How to maximize the benefits of a pay raise

You’ve worked hard. You’ve put in the extra hours. You’ve excelled at your job. And your employer has rewarded you with a pay raise. Now what?

Before you do anything, calculate the net amount of your raise. How much extra income will you be bringing home each paycheck after taxes, 401k contributions, health care benefits, etc.? Got that number? Great. That’s the first step to maximizing your pay raise.

When most people get a raise, they think solely about the gross amount. A 10 percent raise on $45,000 is $4,500, right? Technically, but you only have access to the net amount, which is closer to $3,150. What happens is that people start spending the gross amount and not the net amount. And over time, that disparity can add up.

So the next step, after you’ve figured out your net amount, is to take a look at your budget (if you don’t have a budget, create one) and your financial goals and figure out how to best allocate your new funds, dollar for dollar.

Are you struggling with retirement planning? Put your three percent raise into retirement planning. Do you have existing credit card debt? Use every additional cent in your paycheck toward paying off the credit card (and then destroy the card and never look back). Are you adequately contributing to your child’s college fund? Do you have one yet? (You should.)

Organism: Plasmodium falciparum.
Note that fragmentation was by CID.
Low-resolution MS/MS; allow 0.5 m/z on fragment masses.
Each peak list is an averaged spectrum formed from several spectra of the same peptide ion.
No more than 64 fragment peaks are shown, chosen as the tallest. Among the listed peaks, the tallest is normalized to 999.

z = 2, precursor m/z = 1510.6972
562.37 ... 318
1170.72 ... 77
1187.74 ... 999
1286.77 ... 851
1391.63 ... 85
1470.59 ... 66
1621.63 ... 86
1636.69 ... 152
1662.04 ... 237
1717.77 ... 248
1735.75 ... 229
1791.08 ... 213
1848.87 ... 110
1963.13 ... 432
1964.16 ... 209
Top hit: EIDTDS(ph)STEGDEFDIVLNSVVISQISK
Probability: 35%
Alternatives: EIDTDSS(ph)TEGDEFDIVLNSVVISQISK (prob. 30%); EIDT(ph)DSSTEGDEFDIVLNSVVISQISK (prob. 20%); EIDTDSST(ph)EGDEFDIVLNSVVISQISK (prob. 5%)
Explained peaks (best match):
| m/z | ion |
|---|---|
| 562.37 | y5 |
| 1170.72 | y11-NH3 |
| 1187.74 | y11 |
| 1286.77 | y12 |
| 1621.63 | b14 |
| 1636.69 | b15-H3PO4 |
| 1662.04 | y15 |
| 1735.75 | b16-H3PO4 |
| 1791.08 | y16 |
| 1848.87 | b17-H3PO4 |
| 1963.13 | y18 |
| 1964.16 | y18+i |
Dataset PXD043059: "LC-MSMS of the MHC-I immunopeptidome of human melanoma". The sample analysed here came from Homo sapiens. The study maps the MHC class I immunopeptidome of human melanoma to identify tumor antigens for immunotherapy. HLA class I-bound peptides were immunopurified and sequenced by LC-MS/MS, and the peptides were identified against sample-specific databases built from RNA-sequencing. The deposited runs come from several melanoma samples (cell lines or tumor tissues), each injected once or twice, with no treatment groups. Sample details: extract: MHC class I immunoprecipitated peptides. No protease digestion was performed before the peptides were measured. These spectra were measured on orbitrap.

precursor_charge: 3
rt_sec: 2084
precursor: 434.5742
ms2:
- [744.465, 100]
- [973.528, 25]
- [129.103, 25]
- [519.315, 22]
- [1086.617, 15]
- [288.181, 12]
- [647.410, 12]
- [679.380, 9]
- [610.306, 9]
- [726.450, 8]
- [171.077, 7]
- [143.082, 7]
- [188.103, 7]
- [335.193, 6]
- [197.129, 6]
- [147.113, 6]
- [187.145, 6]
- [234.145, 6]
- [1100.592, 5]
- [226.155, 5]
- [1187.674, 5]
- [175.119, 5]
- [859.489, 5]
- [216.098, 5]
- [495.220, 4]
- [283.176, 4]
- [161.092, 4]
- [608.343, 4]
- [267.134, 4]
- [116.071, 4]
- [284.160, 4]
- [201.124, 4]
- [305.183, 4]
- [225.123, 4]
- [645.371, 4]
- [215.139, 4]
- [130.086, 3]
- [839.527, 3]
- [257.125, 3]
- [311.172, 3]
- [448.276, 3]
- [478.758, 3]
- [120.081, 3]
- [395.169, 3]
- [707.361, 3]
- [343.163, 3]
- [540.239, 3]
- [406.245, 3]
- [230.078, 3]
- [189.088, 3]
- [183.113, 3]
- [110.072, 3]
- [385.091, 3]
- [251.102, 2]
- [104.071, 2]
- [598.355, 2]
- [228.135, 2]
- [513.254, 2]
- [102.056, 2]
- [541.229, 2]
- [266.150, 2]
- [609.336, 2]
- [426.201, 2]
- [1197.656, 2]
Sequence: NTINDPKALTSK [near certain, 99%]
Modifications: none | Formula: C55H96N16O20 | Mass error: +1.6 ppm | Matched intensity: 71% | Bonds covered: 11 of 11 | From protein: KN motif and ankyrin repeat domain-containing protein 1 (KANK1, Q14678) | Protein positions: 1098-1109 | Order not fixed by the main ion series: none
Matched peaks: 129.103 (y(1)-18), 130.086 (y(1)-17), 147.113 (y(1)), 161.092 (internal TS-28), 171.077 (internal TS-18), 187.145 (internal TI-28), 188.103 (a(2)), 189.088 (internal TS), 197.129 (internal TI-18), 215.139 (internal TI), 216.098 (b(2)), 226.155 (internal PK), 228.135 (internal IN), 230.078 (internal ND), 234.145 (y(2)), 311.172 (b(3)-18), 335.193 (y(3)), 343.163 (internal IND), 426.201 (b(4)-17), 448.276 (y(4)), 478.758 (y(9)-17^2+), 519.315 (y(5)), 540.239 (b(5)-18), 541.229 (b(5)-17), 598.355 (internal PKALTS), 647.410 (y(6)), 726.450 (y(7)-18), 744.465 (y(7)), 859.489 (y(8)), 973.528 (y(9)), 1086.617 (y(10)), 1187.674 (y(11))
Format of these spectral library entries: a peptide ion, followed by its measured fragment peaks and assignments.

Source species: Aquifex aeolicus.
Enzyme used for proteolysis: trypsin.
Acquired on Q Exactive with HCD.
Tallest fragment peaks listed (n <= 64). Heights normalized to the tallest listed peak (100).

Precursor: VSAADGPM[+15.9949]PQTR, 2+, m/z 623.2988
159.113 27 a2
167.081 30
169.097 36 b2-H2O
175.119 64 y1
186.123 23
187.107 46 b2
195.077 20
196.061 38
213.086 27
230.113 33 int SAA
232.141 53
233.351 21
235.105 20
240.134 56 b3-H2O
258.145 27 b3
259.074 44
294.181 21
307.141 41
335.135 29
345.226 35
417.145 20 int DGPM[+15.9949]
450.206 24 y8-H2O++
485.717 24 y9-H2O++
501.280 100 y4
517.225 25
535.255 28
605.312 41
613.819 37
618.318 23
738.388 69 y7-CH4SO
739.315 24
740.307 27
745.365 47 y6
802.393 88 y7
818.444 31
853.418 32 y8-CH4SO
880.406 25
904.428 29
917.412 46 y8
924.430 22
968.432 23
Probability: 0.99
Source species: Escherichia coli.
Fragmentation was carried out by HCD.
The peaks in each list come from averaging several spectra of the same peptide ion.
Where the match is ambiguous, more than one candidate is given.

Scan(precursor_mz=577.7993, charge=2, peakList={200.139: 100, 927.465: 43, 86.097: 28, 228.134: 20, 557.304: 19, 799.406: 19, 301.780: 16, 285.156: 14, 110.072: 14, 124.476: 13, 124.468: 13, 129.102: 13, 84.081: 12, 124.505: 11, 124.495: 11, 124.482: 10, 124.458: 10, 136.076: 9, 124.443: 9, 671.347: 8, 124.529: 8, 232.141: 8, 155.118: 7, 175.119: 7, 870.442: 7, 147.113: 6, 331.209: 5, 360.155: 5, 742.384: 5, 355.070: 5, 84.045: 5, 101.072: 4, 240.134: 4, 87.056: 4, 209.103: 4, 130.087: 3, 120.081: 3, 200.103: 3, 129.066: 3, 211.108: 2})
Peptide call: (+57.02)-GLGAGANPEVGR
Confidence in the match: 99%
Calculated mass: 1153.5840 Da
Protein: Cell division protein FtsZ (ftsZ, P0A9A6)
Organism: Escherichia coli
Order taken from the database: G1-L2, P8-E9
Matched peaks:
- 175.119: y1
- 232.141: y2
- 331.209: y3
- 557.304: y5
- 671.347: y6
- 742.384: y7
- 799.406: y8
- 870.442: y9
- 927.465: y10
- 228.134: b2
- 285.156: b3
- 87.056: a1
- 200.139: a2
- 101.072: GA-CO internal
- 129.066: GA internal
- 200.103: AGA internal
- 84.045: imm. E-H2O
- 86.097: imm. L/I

Perhaps the most lucrative way to maximize your pay raise is to change your thinking about what pay raises should do for you. A pay raise shouldn’t be a means of rescuing you from financial trouble. In fact, it won’t rescue you, because more than likely the financial trouble you’re in has less to do with the amount of money you make and more to do with how much money you spend.

Think about your raise in terms of how it will enable you to need less, rather than how it will enable you to afford more. That way, the next time you receive an increase, it will feel less like a rescue and more like a bonus.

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